#FatherHunger by Doug wilson

by | Sep 13, 2012 | Uncategorized | 0 comments

Official Book Description:

Fatherlessness is a “rot that is eating away at the modern soul,” writes Douglas Wilson, and the problem goes far beyond physical absence. “Most of our families are starving for fathers, even if Dad is around, and there’s a huge cost to our children and our society because of it.” Father Hunger takes a thoughtful, timely, richly engaging excursion into our cultural chasm of absentee fatherhood. Blending leading-edge research with incisive analysis and real-life examples, Wilson:

  • Traces a range of societal ills―from poverty and crime to joyless feminism and paternalistic government expansion―to a vacuum of mature masculinity
  • Explains the key differences between asserting paternal authority and reestablishing true spiritual fathering
  • Uncovers the corporate-fulfillment fallacy and other mistaken assumptions that undermine fatherhood
  • Extols the benefits of restoring fruitful fathering, from stronger marriages to greater economic liberty

Filled with practical ideas and self-evaluation tools, Father Hunger both encourages and challenges men to “embrace the high calling of fatherhood,” becoming the dads that their families and our culture so desperately need them to be.

“Wilson sounds a clarion call among Christian men that is pointedly biblical, urgently relevant, humorously accessible, and practically wise.” ―Richard D. Phillips, author of The Masculine Mandate: God’s Calling to Men

“Father Hunger illulstrates one of the greatest influences or lack thereof on the identity of a man: a father. Read a book that will strike an invisible chord in the lives of men both lost and found.” ―Dr. Eric Mason, pastor of Epiphany Fellowship, Philadelphia

“Biblical authority knows how to bleed for others.” – Doug Wilson

So I was really excited about reviewing a book on fatherlessness. The whole conversation of the “delinquent dad” really stirs my heart, probably on account of my coming from a divorced family. Dad’s are crucial and I know that.

That said, I followed along as Doug Wilson lead me through his research and thoughts. He seems like a great guy with solid convictions, which he represents with consistency as he moves throughout the text. The main nail that he is trying to drive in appears to be sex roles (according to Scripture), especially the importance of the masculine figure as it is important for the future generation(s), and the hard and fast statistics that he obviously spent some time working through before he sat down to write this book.
That book has a lot of solid truths that fathers today need reminded of, and no I’m not talking simply from my own experiences. With almost 20,000,000 children having delinquent fathers over them (or not over them), we have really got to wake up and smell the turmoil we’ve got ourselves in. And then we have to respond and do something about it.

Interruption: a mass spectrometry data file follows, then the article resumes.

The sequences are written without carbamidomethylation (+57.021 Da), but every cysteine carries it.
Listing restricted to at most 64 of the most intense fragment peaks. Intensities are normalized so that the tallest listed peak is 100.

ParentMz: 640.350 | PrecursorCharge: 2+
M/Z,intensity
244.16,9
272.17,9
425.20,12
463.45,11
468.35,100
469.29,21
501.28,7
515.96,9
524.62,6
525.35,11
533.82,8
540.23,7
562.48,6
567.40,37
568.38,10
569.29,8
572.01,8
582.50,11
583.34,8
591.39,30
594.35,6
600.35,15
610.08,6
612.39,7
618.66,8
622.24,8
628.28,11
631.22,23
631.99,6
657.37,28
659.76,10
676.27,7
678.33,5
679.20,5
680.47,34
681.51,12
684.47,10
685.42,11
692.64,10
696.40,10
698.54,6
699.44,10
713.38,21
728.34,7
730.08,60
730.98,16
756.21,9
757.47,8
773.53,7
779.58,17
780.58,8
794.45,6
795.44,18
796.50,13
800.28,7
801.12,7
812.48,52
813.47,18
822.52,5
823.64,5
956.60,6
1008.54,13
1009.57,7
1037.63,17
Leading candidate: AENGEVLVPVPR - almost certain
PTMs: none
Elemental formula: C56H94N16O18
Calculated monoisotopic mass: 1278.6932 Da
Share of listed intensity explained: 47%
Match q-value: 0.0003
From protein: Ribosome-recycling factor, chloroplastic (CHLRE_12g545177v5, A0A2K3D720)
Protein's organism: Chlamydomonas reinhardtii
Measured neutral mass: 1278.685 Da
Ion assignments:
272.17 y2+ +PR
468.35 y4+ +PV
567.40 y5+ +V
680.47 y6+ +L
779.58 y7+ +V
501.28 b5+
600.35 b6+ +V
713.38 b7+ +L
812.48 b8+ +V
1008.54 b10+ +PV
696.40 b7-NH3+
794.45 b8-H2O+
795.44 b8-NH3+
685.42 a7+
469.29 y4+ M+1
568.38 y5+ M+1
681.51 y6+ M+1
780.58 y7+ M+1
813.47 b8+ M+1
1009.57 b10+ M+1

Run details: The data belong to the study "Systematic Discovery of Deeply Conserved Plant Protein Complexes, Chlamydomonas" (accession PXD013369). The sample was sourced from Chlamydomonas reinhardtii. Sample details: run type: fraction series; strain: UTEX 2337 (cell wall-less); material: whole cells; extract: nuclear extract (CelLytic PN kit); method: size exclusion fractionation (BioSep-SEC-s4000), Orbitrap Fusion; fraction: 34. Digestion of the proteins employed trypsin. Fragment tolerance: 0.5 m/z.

Most importantly, the last few chapters really drive home the applicability. They speak to God the Father and how we are to model after Him. If nothing else, give the book of John a read and note the many tangible truths that come from the intangible Father (taken from Wilson’s book).
It is a challenging read, and though I don’t agree with all that he writes, I would recommend it as a text to be worked through in community. Wilson does offer questions throughout his book to stir the mind a bit more.
About the author:
Douglas Wilson is the minister of Christ Church in Moscow, Idaho, which is a member of the Communion of Reformed Evangelical Churches (CREC). After his stint in the submarine service of the U.S. Navy, he attended the University of Idaho, where he obtained an MA in philosophy.As one of its founders, he has served on the board of Logos School, a classical and Christian school (K-12), since its inception. He is also a Senior Fellow of theology at New St. Andrews College. He is the author of numerous books, including Reforming Marriage, The Case for Classical Christian Education, Letter from a Christian Citizen, and Blackthorn Winter. He is also the general editor for the Omnibus textbook series. His blog can be found at www.dougwils.com.All his favorite authors begin their names with initials—C.S. Lewis, G.K. Chesterton, H.L. Mencken, J.R.R. Tolkien, N.D. Wilson, and P.G. Wodehouse. The one exception is Nancy Wilson, a favorite author to whom he has been married for over thirty-four years. They have three children and fifteen grandchildren.

  • Paperback: 272 pages
  • Publisher: Thomas Nelson (May 1, 2012)
  • Language: English
  • ISBN-10: 1595554769
  • ISBN-13: 978-1595554765
*This book was free with my promise to post an unbiased review.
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